Has Barack Obama’s service as President of the United States over the last eight years represented a transition into post-racial America? Simply and straightforwardly, “no.”  Since 2008 the Voting Rights Act has been eviscerated in Shelby County, Alabama v. Holder and the imbalance is increasingly clear to our communities that the color of one’s skin and the amount of wealth that one has determines access to and the power to hold accountable the educational, economic, and political systems of this country. The right wing quickly struck back with its takeover of state politics in the 2010 elections and has diligently worked to dismantle participation of working families and communities of color in any democratic process, including making voting increasingly difficult through measures such as Voter ID and diminished voting accessibility.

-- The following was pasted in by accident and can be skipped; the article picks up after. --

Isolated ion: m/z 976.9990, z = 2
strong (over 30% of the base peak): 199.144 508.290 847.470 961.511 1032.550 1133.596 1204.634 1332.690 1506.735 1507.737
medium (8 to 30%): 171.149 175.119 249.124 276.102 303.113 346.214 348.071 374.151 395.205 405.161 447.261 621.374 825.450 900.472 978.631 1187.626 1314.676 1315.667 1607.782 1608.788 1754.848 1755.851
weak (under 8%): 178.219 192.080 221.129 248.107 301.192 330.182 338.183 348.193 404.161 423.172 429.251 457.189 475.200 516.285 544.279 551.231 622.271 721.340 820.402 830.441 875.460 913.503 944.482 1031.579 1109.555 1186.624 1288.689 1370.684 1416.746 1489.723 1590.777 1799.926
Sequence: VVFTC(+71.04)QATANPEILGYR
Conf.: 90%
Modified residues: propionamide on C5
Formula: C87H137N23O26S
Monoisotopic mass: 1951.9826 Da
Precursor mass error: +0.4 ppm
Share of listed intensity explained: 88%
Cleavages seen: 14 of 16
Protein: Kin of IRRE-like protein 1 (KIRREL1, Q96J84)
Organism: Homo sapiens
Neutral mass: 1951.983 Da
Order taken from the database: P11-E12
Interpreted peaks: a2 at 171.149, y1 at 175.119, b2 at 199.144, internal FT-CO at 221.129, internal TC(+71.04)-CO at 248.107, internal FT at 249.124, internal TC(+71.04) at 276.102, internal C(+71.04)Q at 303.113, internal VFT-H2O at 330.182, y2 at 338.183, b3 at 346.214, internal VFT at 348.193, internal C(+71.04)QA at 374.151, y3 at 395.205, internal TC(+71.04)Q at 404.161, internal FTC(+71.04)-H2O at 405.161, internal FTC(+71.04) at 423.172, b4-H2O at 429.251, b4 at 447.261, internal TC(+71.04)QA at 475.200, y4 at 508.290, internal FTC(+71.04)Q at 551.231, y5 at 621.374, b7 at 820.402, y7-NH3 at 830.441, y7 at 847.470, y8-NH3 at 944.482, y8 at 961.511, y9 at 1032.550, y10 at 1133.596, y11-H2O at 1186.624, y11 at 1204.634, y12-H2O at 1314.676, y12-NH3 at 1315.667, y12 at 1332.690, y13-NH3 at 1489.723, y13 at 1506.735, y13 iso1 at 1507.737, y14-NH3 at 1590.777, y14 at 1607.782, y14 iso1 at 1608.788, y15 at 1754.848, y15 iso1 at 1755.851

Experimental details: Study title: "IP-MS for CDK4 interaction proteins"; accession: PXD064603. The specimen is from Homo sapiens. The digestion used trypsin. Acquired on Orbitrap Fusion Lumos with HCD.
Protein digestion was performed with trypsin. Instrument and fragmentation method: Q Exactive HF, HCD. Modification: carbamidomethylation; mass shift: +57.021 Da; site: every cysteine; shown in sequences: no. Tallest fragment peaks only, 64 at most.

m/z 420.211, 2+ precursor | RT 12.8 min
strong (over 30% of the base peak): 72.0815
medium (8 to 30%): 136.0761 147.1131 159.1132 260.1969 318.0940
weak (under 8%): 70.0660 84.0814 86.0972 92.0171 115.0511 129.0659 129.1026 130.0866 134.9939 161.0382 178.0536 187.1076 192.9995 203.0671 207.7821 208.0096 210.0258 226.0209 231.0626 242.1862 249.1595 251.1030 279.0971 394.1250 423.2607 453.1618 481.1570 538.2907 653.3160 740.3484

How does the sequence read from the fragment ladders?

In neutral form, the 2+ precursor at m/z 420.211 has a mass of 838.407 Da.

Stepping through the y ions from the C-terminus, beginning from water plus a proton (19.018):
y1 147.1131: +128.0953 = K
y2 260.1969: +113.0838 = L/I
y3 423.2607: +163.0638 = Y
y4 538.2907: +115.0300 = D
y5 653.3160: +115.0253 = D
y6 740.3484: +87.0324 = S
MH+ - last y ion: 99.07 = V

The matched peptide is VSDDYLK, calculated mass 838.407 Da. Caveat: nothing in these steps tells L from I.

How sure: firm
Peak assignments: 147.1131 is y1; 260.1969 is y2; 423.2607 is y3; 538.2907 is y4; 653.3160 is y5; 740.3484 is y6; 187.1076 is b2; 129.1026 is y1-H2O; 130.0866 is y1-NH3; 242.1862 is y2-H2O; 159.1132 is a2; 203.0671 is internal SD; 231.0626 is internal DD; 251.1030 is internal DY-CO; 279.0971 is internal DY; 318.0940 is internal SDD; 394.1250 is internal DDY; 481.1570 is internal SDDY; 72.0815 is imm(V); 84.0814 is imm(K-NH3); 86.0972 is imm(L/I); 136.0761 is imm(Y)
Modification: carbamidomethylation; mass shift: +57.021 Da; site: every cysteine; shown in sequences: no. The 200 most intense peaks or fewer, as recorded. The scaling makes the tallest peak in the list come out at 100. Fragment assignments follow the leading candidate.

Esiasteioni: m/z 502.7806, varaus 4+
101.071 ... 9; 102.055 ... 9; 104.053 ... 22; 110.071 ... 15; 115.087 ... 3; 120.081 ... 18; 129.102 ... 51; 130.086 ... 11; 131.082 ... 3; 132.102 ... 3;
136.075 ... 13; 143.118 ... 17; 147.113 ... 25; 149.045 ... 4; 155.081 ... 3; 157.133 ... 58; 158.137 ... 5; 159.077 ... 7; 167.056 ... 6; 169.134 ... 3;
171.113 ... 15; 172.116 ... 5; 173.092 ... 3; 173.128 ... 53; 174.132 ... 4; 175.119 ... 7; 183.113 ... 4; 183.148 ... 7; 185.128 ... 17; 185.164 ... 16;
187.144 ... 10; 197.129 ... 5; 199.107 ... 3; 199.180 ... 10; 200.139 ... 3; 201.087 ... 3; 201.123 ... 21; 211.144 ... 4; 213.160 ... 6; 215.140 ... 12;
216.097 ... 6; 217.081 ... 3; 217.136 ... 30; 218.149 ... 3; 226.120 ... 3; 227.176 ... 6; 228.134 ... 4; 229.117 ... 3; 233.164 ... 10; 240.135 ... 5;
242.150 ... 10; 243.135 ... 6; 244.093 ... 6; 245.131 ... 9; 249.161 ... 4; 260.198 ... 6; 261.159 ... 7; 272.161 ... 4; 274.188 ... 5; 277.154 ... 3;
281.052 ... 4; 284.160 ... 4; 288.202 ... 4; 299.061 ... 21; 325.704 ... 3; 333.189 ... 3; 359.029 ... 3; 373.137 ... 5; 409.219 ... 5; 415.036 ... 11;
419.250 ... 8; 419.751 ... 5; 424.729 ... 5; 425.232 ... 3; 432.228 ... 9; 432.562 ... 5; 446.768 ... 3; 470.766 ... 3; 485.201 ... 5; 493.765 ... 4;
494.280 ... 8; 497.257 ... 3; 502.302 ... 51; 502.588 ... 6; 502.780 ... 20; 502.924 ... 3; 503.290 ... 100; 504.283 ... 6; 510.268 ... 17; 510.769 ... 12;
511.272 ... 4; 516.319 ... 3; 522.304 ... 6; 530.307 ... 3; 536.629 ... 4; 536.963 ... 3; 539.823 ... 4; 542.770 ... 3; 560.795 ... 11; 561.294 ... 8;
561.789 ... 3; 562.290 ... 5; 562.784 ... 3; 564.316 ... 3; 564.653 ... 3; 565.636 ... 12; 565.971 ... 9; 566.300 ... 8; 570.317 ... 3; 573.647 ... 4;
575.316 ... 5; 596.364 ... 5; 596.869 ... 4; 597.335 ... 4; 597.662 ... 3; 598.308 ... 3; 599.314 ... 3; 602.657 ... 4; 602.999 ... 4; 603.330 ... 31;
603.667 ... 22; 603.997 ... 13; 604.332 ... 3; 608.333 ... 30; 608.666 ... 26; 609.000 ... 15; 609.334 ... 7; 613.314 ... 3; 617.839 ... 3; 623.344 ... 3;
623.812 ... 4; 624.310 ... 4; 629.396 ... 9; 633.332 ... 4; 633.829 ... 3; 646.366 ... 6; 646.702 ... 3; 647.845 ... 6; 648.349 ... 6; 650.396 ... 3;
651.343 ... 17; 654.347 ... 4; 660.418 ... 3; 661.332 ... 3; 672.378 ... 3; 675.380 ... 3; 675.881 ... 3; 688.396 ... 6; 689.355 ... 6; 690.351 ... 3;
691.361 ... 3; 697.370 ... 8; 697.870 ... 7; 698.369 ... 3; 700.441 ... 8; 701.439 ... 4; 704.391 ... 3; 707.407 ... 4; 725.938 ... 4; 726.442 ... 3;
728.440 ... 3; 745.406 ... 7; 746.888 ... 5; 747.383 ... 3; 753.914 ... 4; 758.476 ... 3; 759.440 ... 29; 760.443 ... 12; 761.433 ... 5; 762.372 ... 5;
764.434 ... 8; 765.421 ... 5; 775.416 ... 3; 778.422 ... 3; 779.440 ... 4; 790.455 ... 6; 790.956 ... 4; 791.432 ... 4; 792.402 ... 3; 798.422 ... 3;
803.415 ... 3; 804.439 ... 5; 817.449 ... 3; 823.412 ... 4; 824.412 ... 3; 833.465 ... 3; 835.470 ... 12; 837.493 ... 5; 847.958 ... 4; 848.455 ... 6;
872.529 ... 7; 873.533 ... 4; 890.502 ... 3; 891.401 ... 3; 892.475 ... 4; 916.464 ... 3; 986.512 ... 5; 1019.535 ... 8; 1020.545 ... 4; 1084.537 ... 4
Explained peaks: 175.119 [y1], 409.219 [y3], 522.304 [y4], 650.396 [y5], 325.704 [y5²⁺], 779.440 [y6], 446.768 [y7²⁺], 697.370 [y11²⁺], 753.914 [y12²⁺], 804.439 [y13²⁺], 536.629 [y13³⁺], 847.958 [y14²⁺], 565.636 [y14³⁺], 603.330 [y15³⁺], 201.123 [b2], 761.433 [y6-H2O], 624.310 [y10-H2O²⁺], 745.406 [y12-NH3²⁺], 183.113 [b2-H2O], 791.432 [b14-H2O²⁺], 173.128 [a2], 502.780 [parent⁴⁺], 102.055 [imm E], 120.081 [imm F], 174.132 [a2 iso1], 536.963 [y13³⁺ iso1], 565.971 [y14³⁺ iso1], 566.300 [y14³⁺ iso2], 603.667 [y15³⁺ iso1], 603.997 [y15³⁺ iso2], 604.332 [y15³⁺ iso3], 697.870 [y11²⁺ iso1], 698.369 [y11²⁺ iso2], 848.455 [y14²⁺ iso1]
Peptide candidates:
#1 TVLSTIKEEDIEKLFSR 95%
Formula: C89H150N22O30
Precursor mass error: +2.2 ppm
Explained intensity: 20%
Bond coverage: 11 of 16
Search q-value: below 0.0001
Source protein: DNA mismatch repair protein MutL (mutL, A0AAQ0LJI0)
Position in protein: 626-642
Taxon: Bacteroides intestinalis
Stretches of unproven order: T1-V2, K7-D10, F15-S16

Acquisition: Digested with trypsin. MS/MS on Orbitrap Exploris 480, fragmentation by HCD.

The agenda is clear and the moves are strategic in the attempt to privatize public education and profit from systems that tear communities of color apart. Many states have found themselves funding prisons at higher levels than early childhood education and mass incarceration is finally beginning to receive the critique it deserves. Our brothers and sisters are missing, often locked up at disproportionately higher rates than whites for the same crimes. They are not dead, but rather locked behind bars, unraveling the threads of our families and the often privatized prison system is doing just what it was designed to do as a multi-billion dollar industry.

Our communities have never stopped experiencing systemic racism, yet our power rests in the empowerment of what promises to be a new American majority with a fresh set of values around equity and social justice. Moving from moment to movement will require taking an incredibly disciplined look at how we steer the ship in a different direction. Despite the daunting political landscape, recent acceptance of 21st century technology’s contributions to people power offers many promising possibilities for galvanizing our people.